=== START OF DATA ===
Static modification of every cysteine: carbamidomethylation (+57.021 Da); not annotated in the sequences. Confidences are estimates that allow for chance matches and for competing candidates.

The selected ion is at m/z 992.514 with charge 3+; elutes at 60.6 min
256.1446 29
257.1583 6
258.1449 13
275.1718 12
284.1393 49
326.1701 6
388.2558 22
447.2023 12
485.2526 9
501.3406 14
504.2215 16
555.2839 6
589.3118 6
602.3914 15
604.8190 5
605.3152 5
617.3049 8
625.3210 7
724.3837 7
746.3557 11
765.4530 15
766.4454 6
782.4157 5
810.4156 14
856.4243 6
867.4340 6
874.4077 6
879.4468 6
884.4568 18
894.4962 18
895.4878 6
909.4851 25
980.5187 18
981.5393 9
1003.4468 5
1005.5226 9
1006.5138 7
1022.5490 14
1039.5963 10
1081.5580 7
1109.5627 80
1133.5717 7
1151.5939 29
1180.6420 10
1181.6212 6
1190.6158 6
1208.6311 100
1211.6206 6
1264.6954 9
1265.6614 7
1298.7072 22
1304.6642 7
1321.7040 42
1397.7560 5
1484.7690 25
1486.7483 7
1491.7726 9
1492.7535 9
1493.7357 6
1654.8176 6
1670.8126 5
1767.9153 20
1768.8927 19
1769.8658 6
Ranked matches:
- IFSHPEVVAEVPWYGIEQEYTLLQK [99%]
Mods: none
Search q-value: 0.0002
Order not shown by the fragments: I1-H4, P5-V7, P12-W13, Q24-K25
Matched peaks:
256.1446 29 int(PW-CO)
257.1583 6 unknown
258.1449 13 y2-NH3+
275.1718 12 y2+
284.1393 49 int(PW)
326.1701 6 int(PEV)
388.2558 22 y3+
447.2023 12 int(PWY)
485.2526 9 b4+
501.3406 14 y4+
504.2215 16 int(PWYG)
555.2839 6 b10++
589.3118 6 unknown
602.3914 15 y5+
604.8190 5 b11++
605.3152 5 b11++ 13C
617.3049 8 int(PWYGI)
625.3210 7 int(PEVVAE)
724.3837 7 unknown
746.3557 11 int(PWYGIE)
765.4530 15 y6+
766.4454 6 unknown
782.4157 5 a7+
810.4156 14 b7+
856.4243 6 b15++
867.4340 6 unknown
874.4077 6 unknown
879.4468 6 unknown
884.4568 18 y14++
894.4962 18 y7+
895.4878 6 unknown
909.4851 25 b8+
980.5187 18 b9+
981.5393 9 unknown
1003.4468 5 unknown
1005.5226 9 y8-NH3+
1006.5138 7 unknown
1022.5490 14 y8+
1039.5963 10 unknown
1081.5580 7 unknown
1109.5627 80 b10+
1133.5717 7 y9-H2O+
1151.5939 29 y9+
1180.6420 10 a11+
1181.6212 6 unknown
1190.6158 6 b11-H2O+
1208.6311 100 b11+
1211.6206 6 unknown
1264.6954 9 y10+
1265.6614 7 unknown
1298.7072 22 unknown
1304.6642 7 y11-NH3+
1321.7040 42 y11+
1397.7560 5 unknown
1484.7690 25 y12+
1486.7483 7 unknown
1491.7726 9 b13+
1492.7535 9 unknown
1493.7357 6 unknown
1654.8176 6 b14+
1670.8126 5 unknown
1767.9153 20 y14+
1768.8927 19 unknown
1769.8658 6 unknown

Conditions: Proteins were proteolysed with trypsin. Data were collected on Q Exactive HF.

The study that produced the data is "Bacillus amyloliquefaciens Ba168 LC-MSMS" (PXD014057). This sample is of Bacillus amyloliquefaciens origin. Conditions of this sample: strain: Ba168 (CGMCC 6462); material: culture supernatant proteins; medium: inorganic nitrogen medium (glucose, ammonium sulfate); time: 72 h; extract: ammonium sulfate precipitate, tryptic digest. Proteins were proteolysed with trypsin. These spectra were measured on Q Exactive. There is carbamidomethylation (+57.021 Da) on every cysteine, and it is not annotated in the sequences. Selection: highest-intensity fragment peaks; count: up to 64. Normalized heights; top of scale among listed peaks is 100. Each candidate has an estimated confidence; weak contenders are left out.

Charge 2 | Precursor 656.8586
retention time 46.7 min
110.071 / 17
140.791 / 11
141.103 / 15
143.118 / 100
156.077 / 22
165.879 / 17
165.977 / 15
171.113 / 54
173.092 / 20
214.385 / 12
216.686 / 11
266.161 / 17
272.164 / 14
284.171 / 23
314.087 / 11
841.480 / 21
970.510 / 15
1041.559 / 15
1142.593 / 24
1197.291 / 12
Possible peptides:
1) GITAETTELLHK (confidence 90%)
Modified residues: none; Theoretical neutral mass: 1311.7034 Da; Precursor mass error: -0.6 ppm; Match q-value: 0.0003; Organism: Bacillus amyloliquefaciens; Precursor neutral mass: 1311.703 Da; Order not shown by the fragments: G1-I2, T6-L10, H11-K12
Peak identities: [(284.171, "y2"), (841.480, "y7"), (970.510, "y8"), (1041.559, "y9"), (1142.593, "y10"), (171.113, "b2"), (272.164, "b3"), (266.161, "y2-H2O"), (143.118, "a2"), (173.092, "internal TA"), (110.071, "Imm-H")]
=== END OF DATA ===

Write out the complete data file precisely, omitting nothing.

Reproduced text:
Static modification of every cysteine: carbamidomethylation (+57.021 Da); not annotated in the sequences. Confidences are estimates that allow for chance matches and for competing candidates.

The selected ion is at m/z 992.514 with charge 3+; elutes at 60.6 min
256.1446 29
257.1583 6
258.1449 13
275.1718 12
284.1393 49
326.1701 6
388.2558 22
447.2023 12
485.2526 9
501.3406 14
504.2215 16
555.2839 6
589.3118 6
602.3914 15
604.8190 5
605.3152 5
617.3049 8
625.3210 7
724.3837 7
746.3557 11
765.4530 15
766.4454 6
782.4157 5
810.4156 14
856.4243 6
867.4340 6
874.4077 6
879.4468 6
884.4568 18
894.4962 18
895.4878 6
909.4851 25
980.5187 18
981.5393 9
1003.4468 5
1005.5226 9
1006.5138 7
1022.5490 14
1039.5963 10
1081.5580 7
1109.5627 80
1133.5717 7
1151.5939 29
1180.6420 10
1181.6212 6
1190.6158 6
1208.6311 100
1211.6206 6
1264.6954 9
1265.6614 7
1298.7072 22
1304.6642 7
1321.7040 42
1397.7560 5
1484.7690 25
1486.7483 7
1491.7726 9
1492.7535 9
1493.7357 6
1654.8176 6
1670.8126 5
1767.9153 20
1768.8927 19
1769.8658 6
Ranked matches:
- IFSHPEVVAEVPWYGIEQEYTLLQK [99%]
Mods: none
Search q-value: 0.0002
Order not shown by the fragments: I1-H4, P5-V7, P12-W13, Q24-K25
Matched peaks:
256.1446 29 int(PW-CO)
257.1583 6 unknown
258.1449 13 y2-NH3+
275.1718 12 y2+
284.1393 49 int(PW)
326.1701 6 int(PEV)
388.2558 22 y3+
447.2023 12 int(PWY)
485.2526 9 b4+
501.3406 14 y4+
504.2215 16 int(PWYG)
555.2839 6 b10++
589.3118 6 unknown
602.3914 15 y5+
604.8190 5 b11++
605.3152 5 b11++ 13C
617.3049 8 int(PWYGI)
625.3210 7 int(PEVVAE)
724.3837 7 unknown
746.3557 11 int(PWYGIE)
765.4530 15 y6+
766.4454 6 unknown
782.4157 5 a7+
810.4156 14 b7+
856.4243 6 b15++
867.4340 6 unknown
874.4077 6 unknown
879.4468 6 unknown
884.4568 18 y14++
894.4962 18 y7+
895.4878 6 unknown
909.4851 25 b8+
980.5187 18 b9+
981.5393 9 unknown
1003.4468 5 unknown
1005.5226 9 y8-NH3+
1006.5138 7 unknown
1022.5490 14 y8+
1039.5963 10 unknown
1081.5580 7 unknown
1109.5627 80 b10+
1133.5717 7 y9-H2O+
1151.5939 29 y9+
1180.6420 10 a11+
1181.6212 6 unknown
1190.6158 6 b11-H2O+
1208.6311 100 b11+
1211.6206 6 unknown
1264.6954 9 y10+
1265.6614 7 unknown
1298.7072 22 unknown
1304.6642 7 y11-NH3+
1321.7040 42 y11+
1397.7560 5 unknown
1484.7690 25 y12+
1486.7483 7 unknown
1491.7726 9 b13+
1492.7535 9 unknown
1493.7357 6 unknown
1654.8176 6 b14+
1670.8126 5 unknown
1767.9153 20 y14+
1768.8927 19 unknown
1769.8658 6 unknown

Conditions: Proteins were proteolysed with trypsin. Data were collected on Q Exactive HF.

The study that produced the data is "Bacillus amyloliquefaciens Ba168 LC-MSMS" (PXD014057). This sample is of Bacillus amyloliquefaciens origin. Conditions of this sample: strain: Ba168 (CGMCC 6462); material: culture supernatant proteins; medium: inorganic nitrogen medium (glucose, ammonium sulfate); time: 72 h; extract: ammonium sulfate precipitate, tryptic digest. Proteins were proteolysed with trypsin. These spectra were measured on Q Exactive. There is carbamidomethylation (+57.021 Da) on every cysteine, and it is not annotated in the sequences. Selection: highest-intensity fragment peaks; count: up to 64. Normalized heights; top of scale among listed peaks is 100. Each candidate has an estimated confidence; weak contenders are left out.

Charge 2 | Precursor 656.8586
retention time 46.7 min
110.071 / 17
140.791 / 11
141.103 / 15
143.118 / 100
156.077 / 22
165.879 / 17
165.977 / 15
171.113 / 54
173.092 / 20
214.385 / 12
216.686 / 11
266.161 / 17
272.164 / 14
284.171 / 23
314.087 / 11
841.480 / 21
970.510 / 15
1041.559 / 15
1142.593 / 24
1197.291 / 12
Possible peptides:
1) GITAETTELLHK (confidence 90%)
Modified residues: none; Theoretical neutral mass: 1311.7034 Da; Precursor mass error: -0.6 ppm; Match q-value: 0.0003; Organism: Bacillus amyloliquefaciens; Precursor neutral mass: 1311.703 Da; Order not shown by the fragments: G1-I2, T6-L10, H11-K12
Peak identities: [(284.171, "y2"), (841.480, "y7"), (970.510, "y8"), (1041.559, "y9"), (1142.593, "y10"), (171.113, "b2"), (272.164, "b3"), (266.161, "y2-H2O"), (143.118, "a2"), (173.092, "internal TA"), (110.071, "Imm-H")]